Home > Desktop, Opera Mobile > Should Microsoft make an offer to buy Opera?

Should Microsoft make an offer to buy Opera?

December 20, 2006

About a year ago there were lots of rumors of an Opera acquisition by Google and Microsoft.

Matt Hartley, from OSWeekly, wrote a column today titled “Microsoft and Opera: A Marriage Made In Heaven”. In his column, he discusses why Microsoft should ditch Internet Explorer (IE), and buy the Opera desktop browser. And, likewise, use the Opera Mobile browser instead of Pocket Internet Explorer (PIE) for their Windows Mobile Smartphones.

Should Microsoft approach Opera with an acquisition offer, I doubt Opera would even consider it (at this time). It’s more likely, I believe, that Opera will license the browser’s rendering engine to Microsoft, like it does with Adobe’s Creative Suite (CS2).

For too long the Opera browser has been the non-Microsoft product. Becoming part of Microsoft wouldn’t go well with many of the longtime Opera users.

At last year’s Consumer Electronics Show (CES), Microsoft’s CEO Steve Ballmer was quoted saying to a Norwegian Newspaper in relations to the rumors about Microsoft buying Opera “in the first place, I do not know if they would be interested, and furthermore every government in the world would have reacted strongly if we did it.”

The controversial John Dvorak also made similar suggestions last year for Microsoft to seriously consider buying Opera. He got lots of flack from that, I’m sure Matt will too.

Categories: Desktop, Opera Mobile
  1. December 20, 2006 at 1:40 pm

    I’d switch to Firefox. And I hate Firefox.

  2. Bo
    December 20, 2006 at 1:43 pm

    As Opera would still be the best browser around (at least for some time) I would stick to it.

    I’d just hope MS would not drop UNIX-Support.

    Luckly this is just speculation.

  3. Je
    December 20, 2006 at 2:02 pm

    Actually this does not bother me. I use Opera just because is great, and not because is not made by MS. Heck, the commercial banners didn’t bothered me one year ago. So why switch?
    I tried with using FF, but only if you consider the RSS support, you’ll see that Opera is the best.
    The only drawback are the my company webbased applications that are rendered bad in Opera. Better than FF, but not good comparing to IE.

  4. Nigel
    December 20, 2006 at 2:13 pm

    No! That would be a disaster. How many CSS bugs could they implement on Patch Tuesday? I think I’d give up.

  5. December 20, 2006 at 2:13 pm

    If it’s the same developers, community, spirit, dedication, innovation, and commitment that’s going on in Norway, then the only thing I’d complain about is the new logo and default skin.

    If however, they take all the source code to Redmond, assign it to a hundreds of developers across a slew of deparments with more management layers than developers, and the support forums turns into “Knowledge Base Article Number 129098123…”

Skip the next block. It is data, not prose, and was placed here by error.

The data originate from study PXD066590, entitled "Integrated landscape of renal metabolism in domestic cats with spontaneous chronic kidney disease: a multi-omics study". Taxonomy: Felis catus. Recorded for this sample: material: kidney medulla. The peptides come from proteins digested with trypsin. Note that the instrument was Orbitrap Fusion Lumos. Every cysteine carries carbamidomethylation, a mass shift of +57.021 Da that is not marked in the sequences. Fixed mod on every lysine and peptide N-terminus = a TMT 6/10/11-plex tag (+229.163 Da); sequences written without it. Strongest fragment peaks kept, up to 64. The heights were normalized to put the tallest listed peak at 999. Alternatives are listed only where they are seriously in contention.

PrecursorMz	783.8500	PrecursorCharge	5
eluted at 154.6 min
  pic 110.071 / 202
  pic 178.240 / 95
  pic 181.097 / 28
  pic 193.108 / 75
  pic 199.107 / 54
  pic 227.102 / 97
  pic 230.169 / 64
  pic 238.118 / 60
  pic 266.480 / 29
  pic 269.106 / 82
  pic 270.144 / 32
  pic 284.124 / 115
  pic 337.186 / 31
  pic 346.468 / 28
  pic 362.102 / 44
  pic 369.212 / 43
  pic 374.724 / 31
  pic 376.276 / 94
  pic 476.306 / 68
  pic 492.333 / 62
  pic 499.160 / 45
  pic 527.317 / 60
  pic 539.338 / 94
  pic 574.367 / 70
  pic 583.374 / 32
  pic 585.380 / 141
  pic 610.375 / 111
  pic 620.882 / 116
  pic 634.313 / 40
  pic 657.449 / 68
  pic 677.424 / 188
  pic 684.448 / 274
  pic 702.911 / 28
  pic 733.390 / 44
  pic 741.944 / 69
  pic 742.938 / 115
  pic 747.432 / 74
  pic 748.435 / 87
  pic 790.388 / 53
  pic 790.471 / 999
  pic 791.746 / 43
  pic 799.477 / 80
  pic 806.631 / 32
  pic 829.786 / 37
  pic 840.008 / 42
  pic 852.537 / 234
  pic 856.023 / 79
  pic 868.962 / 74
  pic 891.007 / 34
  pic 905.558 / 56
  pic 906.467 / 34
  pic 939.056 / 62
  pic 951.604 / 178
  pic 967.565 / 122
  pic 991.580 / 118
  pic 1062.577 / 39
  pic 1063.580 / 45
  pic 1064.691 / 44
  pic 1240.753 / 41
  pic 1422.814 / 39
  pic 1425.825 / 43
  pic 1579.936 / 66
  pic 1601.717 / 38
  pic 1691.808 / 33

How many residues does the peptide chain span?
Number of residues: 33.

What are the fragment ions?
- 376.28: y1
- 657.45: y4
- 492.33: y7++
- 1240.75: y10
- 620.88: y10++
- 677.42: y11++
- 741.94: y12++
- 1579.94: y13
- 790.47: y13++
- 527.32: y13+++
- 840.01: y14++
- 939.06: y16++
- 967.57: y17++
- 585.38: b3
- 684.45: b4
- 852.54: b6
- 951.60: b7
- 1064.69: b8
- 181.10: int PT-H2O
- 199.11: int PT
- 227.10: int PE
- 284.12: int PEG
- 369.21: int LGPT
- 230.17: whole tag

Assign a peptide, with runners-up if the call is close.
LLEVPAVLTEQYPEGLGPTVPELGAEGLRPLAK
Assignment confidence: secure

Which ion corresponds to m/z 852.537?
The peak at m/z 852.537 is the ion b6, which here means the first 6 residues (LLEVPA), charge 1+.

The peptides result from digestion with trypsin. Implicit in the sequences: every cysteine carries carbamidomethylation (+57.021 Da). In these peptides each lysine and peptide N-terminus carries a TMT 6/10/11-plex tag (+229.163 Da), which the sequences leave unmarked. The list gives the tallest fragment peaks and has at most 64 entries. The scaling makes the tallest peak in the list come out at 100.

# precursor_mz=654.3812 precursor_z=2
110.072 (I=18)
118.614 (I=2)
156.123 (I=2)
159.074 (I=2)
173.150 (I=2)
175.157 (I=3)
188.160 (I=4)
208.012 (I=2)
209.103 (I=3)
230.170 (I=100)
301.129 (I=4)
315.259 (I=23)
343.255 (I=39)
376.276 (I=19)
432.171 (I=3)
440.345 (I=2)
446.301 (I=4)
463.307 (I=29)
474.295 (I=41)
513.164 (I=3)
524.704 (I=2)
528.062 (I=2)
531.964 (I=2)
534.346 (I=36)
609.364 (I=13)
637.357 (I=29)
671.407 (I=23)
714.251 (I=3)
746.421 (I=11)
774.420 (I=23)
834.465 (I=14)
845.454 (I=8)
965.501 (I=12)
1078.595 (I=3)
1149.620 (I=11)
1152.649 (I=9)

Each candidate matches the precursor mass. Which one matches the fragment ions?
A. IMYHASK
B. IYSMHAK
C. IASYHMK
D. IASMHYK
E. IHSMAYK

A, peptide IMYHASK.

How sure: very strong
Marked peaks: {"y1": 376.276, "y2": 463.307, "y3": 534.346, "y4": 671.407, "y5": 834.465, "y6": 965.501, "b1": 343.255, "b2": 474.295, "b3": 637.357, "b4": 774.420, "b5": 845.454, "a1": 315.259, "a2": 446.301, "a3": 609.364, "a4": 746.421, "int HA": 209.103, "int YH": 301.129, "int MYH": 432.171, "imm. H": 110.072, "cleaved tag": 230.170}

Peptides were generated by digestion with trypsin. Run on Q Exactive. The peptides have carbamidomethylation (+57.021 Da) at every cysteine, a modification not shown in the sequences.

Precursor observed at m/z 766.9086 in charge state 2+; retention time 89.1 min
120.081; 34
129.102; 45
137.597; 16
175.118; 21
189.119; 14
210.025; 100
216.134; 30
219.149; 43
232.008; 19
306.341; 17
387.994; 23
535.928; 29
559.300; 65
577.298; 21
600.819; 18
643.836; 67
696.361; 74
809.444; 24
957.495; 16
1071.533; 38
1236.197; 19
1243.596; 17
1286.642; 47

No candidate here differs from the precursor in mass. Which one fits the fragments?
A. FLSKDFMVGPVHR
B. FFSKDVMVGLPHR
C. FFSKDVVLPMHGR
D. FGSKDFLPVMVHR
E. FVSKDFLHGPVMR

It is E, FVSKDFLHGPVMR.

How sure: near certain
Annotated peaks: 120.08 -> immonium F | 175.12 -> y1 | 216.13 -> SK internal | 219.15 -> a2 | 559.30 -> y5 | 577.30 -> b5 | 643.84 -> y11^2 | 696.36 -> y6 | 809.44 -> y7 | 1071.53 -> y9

…well then, I’d just roll this version 9.10 until the wheels fell off and then try out that new-fangled Firefox I’ve been hearing so much about..maybe IE7 if I could get cached browsing history and mouse gestures.

  6. December 20, 2006 at 2:18 pm

    I’d like it, just because they’d make it part of the OS and then suddenly 95% of desktops would have excellent support for SVG, CSS, DOM, XHTML, etc. Think of the money this would save web developers…

    Of course this speculation doesn’t cover what MS’s agenda would do to Opera’s quality…

  7. December 20, 2006 at 2:29 pm

    …we also see Opera in the game and kicking like mad to catch up to the browser community.

    I’ve caught them for a long time. When is going to be ok to just have a small, effective, dedicated, growing marketshare? What do they have to “catch-up” to? I’m sure Thomas Mahon, bespoke savile row tailor isn’t worried about “Catching up” to the Men’s Warehouse as far as the number of people wearing his clothes (or insert any name brand you can think of *is* good, *and* sells a lot) Like Opera, his style of tailoring may not be for everyone (I thought choice=good, monopolies=bad?), but the people it is for is a perfect fit.
    …now don’t get me wrong, there’s nothing wrong with Opera “catching up” at all- I’m happy everytime a new deal or announcement is made.

  8. December 20, 2006 at 2:36 pm

    I really don’t like that idea… Google I could of stomach it. Any software that can rise from the ashes should be able to rise above the others and become independant. Be your own master… it’s like that uTorrent purchase… I still love their app but if BitTorrent changes it they will loose me.

  9. Ebola_Influenza
    December 20, 2006 at 3:06 pm

    i don’t often feel like cursing, but…not only “no”, but “#@&^%$# @^%$#@ no!”. if ms were to offer to buy opera, it would be the end of a great product (of course it would take time, but that’s beyond the point). what would happen to opera on linux et al? only ms would benefit. even its users would only gain so much. we have the power of opera now on windows, why mess it up for all others?